Brother Sutton in his booklet also refers to Bahamas No. 228 receiving a warrant issued by Atholl Grand Lodge of England in 1782 but that this Lodge died out before the Union. He said a second Lodge No. 242, under the same jurisdiction was established in 1787 in Nassau. This Lodge survived the closing up in numbers in 1814 but died out before the repetition of that process in 1832. However, no name was given for this Lodge. It is apparently clear from his writing that this Lodge was not Royal Victoria, which as I said was established on 23rd June 1837.
The Meeting places of these old Lodges in Nassau i.e. No. 298 and No. 242 were given as the Public Building and Webster’s Tavern. He makes this note concerning the meeting places. “prior to 1812 the Court House was situated at the Northeast corner of Bay Street and Prison Lane (now Market Street). This he said was a wooden building comprising Court House and jail and it is hard to understand how a Masonic Lodge could hold its meeting there. So far as Webster’s Tavern is concerned and exhaustive search of the papers of the latter from 1770 up only reveals the information that a firm of Wine Merchants – Evans and Webster – had their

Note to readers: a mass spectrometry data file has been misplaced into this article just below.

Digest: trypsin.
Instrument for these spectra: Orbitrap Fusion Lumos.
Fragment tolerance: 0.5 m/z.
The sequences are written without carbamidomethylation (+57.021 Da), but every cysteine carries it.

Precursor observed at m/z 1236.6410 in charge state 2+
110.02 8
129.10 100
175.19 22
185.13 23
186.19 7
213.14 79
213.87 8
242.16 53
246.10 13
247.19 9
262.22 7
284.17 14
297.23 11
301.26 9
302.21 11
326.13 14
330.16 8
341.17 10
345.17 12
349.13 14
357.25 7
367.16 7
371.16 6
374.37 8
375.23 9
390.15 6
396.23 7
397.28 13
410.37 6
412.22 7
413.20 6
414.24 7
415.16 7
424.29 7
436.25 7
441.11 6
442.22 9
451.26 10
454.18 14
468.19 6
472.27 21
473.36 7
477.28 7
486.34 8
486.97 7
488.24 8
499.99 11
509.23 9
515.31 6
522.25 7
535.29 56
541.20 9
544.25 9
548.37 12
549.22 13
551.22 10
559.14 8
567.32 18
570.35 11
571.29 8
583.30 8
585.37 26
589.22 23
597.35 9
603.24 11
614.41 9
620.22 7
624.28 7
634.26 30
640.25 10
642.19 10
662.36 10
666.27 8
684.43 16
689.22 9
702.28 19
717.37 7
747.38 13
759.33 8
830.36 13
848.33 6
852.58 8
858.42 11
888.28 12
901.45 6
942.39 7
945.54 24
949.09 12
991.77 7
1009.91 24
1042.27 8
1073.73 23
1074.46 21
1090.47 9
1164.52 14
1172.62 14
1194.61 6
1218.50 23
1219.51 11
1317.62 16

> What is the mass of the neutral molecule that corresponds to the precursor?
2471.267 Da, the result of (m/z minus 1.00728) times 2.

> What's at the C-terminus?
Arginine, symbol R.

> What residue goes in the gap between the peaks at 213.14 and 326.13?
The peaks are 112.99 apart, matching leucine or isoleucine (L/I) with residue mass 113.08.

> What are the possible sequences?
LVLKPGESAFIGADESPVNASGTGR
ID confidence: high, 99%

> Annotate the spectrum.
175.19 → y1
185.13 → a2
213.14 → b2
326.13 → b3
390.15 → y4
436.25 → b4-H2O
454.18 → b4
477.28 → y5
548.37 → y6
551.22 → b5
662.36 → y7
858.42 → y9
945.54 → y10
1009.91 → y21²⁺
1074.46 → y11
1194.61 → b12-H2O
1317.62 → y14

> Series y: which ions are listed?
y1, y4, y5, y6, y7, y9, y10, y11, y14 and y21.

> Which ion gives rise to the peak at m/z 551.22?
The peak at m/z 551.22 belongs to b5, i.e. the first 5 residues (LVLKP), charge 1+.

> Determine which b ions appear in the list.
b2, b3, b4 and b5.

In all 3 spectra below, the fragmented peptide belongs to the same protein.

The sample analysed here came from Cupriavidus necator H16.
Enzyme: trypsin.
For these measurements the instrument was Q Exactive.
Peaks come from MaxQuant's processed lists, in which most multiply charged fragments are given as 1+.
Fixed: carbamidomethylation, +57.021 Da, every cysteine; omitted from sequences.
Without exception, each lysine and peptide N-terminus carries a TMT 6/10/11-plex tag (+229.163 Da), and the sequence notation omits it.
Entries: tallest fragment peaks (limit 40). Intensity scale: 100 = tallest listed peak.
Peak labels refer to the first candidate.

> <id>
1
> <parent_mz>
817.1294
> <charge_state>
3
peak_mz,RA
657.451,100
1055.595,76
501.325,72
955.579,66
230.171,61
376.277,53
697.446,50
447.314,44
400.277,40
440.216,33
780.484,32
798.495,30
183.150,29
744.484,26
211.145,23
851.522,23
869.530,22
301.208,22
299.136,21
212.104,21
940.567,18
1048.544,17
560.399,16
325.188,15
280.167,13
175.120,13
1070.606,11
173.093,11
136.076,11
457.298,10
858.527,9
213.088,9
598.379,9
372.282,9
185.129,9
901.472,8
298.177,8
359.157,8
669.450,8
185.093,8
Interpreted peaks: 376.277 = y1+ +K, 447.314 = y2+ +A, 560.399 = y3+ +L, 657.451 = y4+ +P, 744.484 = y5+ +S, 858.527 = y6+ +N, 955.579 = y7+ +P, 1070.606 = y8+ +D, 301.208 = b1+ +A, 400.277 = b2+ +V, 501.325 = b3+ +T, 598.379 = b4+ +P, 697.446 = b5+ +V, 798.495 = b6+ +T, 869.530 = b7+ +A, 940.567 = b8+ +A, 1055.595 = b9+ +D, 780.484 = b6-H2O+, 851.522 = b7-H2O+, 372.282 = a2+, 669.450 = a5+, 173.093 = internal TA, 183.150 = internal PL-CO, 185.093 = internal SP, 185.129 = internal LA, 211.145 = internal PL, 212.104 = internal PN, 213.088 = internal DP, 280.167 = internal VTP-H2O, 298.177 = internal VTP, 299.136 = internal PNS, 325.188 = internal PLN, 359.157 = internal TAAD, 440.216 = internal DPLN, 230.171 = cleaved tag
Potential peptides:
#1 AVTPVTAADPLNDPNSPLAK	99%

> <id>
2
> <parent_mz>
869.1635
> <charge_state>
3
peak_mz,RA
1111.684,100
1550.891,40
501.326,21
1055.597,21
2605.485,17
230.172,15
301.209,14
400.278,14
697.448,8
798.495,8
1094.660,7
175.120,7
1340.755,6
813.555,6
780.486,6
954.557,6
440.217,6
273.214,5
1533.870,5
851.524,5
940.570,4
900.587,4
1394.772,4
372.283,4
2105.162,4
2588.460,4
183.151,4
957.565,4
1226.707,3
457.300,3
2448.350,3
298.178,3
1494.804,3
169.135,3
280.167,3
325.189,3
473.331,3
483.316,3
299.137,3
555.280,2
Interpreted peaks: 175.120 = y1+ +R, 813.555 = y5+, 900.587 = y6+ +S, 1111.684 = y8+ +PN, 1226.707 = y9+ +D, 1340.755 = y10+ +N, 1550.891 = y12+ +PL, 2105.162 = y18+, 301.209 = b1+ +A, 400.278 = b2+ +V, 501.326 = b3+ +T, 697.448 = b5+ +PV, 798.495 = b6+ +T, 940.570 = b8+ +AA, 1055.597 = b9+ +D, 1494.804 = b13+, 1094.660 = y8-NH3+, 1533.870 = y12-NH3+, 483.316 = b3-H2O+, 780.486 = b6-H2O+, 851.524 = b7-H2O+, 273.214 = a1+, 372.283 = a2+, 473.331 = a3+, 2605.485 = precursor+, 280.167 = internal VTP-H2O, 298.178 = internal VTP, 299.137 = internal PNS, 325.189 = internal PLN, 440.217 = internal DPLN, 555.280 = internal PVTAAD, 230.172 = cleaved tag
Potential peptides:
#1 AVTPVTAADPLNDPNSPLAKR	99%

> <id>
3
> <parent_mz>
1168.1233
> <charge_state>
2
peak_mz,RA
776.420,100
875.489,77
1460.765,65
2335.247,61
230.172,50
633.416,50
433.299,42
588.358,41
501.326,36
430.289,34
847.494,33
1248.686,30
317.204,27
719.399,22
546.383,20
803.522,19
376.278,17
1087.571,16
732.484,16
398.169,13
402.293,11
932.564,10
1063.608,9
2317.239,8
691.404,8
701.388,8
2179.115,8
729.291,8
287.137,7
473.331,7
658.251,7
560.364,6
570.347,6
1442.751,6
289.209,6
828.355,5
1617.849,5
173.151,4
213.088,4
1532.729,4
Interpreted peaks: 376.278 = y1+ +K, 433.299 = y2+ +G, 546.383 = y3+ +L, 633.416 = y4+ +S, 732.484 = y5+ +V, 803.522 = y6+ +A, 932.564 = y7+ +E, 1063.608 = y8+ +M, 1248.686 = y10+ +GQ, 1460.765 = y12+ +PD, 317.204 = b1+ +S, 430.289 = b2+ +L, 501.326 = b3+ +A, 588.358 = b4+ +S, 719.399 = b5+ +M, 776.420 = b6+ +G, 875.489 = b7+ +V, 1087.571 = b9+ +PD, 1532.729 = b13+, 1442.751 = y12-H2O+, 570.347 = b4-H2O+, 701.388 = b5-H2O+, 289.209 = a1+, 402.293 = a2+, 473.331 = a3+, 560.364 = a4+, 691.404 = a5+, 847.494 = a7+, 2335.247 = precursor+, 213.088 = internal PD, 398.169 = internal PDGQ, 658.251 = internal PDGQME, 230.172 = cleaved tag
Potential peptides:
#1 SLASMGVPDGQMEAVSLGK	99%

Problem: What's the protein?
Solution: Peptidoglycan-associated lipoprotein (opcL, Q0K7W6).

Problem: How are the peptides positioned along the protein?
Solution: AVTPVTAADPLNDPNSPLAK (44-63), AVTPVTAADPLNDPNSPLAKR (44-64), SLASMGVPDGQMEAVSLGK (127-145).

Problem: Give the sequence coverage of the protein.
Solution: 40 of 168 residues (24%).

establishment “on the Bay”. He concluded that the Tavern as some where along the waterfront.
It was Union Lodge 298 or 231 and English Lodge No. 242 that appeared to be actively Masonically for quite some time. These Lodges appear to have the expertise in the laying of corner stones as some well established buildings in the city of Nassau utilized their services for such events.
On the 16th August 1810 Lodges nos.242 and 298 laid the foundation stone of St. Andrew’s Presbyterian Church. It was stated according to Brother Sutton that:-“Early in the afternoon the Master, Wardens and Brethren of Lodges 242 and 298 of the Ancient Craft of Masonry met at their respective Lodges clothed in the Badges and other Insignia of the different orders of
Masonry. The procession, headed by the Band of the British West Indies Regiment, set out in the usual order and halted at the Court House, where the Trustees of the Church, their Secretary and Minister, His Excellency the Commander-in-Chief, members of the Council and many of the principal inhabitants of the Colony had previously assembled, and joined the procession and proceeded to the site of the intended structure, and there Lewis Kerr, Esq., representing the Provincial Grand Master, laid the stone with the formalities usual on these occasions.”